Thomas Mann …
Paul Thomas Mann (1875 – 1955) was a German novelist, short story writer, social critic, philanthropist, essayist, and the 1929 Nobel Prize in Literature laureate.
Born into a well-off family and gifted with early literary success, Mann was able to commission a luxurious villa on Poschingerstrasse, in Munich, in 1913. He lived there with his family until 1933, when Hitler came to power and accusations that he was an enemy of the state overtook him.
Mann fled to Switzerland. When World War II broke out in 1939, he moved to the United States, returning to Switzerland in 1952. Thomas Mann is one of the best-known exponents of the so-called Exilliteratur, literature written in German by those who opposed or fled the Hitler regime.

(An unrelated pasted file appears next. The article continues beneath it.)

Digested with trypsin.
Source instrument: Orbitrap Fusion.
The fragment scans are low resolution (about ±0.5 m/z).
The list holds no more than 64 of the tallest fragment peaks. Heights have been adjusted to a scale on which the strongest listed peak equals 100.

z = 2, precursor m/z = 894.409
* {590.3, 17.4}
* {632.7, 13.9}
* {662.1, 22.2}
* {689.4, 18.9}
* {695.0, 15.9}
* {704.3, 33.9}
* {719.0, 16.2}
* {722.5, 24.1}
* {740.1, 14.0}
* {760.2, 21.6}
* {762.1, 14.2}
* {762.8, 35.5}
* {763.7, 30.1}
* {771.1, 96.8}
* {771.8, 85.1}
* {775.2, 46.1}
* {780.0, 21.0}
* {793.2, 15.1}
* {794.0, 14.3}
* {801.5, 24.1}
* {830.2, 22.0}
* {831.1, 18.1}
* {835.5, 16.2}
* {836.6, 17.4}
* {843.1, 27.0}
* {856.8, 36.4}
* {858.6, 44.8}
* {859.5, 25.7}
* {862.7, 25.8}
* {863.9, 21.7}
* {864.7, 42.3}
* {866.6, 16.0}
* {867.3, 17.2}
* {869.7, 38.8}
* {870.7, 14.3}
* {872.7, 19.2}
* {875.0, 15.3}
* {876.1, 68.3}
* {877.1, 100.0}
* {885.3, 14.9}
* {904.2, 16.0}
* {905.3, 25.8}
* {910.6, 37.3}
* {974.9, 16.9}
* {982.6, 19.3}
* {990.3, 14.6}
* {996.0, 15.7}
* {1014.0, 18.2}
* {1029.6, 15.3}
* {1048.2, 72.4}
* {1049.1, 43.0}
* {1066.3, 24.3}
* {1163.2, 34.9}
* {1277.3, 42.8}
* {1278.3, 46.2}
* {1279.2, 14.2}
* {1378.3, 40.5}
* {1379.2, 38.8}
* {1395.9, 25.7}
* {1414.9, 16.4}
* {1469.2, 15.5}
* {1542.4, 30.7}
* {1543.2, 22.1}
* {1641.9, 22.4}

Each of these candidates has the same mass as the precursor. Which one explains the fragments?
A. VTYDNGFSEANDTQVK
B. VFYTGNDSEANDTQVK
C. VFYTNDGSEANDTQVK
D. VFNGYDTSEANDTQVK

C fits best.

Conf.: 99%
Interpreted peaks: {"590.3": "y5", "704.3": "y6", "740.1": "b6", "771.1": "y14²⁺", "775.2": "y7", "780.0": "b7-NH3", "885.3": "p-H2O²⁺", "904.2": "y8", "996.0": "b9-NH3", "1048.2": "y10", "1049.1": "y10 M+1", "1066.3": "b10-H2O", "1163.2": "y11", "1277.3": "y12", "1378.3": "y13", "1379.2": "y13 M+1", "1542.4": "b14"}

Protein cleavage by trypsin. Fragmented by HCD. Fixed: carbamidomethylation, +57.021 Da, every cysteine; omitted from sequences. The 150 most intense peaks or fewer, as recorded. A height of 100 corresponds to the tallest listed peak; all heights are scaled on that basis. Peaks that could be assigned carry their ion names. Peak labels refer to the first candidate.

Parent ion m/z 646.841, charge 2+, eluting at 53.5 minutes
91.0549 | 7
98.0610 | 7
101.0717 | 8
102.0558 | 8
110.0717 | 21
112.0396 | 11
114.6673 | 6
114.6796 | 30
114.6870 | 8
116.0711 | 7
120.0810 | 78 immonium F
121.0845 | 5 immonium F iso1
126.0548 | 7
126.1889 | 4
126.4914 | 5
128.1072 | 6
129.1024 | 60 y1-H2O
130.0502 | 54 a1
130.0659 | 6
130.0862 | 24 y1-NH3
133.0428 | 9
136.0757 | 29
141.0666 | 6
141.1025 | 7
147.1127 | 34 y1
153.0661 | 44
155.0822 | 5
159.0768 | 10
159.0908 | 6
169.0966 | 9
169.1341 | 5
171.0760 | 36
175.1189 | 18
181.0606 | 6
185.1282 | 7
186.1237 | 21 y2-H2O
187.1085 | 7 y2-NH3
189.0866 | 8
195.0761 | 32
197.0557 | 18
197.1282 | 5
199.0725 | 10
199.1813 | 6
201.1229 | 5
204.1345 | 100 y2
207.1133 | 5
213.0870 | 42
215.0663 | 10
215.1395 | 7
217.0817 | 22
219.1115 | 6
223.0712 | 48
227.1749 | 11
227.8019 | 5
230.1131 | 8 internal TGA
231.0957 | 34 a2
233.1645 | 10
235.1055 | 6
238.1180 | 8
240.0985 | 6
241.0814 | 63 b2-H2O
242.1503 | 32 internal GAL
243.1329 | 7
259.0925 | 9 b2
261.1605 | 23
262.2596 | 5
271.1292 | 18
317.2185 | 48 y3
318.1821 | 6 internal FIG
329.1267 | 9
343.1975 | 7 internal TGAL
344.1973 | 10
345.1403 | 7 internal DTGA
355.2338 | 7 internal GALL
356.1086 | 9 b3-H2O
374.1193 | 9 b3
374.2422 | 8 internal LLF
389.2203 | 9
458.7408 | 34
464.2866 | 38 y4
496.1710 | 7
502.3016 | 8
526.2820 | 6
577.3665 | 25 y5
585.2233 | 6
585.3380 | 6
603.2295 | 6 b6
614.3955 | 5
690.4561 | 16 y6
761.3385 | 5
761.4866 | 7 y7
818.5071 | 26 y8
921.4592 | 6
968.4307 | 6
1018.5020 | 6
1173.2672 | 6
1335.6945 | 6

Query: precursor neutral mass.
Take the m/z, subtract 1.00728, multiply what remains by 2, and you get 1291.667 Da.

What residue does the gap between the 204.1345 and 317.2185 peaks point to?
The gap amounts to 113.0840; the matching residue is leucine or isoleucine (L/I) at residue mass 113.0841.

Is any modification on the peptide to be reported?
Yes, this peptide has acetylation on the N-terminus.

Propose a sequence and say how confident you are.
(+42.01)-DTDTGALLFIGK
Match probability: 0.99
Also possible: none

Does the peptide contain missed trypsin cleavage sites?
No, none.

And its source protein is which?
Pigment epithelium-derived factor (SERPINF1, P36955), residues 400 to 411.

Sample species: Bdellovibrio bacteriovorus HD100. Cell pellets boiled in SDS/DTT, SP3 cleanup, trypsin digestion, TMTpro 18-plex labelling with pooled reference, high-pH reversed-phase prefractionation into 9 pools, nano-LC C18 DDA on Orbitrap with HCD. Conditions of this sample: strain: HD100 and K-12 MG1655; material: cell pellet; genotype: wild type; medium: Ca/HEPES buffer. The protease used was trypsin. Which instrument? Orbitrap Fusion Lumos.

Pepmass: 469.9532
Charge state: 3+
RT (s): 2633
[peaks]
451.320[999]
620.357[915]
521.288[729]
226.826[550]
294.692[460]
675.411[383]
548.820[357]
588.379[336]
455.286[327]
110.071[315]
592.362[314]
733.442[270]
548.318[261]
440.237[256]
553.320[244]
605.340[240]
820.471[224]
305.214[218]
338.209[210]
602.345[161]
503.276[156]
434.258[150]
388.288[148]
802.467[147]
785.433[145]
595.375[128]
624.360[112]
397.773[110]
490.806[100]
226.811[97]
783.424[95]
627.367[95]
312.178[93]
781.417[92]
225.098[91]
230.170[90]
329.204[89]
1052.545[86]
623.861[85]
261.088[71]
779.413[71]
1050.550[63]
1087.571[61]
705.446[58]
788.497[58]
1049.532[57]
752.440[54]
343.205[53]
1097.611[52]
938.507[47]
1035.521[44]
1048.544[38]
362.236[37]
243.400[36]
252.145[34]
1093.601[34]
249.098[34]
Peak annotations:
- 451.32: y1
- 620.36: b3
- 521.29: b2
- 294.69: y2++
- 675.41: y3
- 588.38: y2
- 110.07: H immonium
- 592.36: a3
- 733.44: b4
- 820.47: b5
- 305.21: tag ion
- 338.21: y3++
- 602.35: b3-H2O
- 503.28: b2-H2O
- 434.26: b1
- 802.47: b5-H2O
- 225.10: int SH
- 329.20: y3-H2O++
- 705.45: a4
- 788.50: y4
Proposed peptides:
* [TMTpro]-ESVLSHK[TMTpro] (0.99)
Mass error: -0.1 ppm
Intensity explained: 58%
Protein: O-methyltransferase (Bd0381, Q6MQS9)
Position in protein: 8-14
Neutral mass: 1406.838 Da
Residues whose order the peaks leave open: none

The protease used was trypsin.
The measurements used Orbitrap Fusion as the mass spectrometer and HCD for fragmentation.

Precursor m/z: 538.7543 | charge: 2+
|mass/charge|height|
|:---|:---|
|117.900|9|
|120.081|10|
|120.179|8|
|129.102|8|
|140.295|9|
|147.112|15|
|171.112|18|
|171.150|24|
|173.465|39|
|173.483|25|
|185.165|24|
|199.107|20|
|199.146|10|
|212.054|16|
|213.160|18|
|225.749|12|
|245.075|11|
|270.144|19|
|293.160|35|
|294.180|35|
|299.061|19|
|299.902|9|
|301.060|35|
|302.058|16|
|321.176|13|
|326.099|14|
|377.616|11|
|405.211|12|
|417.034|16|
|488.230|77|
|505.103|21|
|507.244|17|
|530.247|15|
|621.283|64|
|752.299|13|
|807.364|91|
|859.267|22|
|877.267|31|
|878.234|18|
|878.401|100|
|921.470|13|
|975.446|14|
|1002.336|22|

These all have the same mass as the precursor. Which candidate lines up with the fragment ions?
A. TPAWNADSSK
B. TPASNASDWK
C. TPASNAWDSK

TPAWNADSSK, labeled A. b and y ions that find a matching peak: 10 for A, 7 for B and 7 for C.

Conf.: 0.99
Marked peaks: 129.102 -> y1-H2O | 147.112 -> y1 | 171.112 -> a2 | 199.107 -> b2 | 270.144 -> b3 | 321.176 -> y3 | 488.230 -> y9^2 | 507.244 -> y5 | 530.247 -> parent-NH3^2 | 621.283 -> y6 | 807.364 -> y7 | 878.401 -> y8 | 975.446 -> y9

His notable works include Death in Venice (1912), The Magic Mountain (1924), Joseph and His Brothers (1943) and Doctor Faustus. (1947).
Mann wrote in his study every morning from 9am until noon.
During this time he made himself unavailable for visitors, telephone calls or family. It was then that his mind was freshest and he placed tremendous pressure on himself to get things down during that time. Anything that didn’t come by noon would have to wait until the next day.
Source: Daily Rituals by Mason Currey.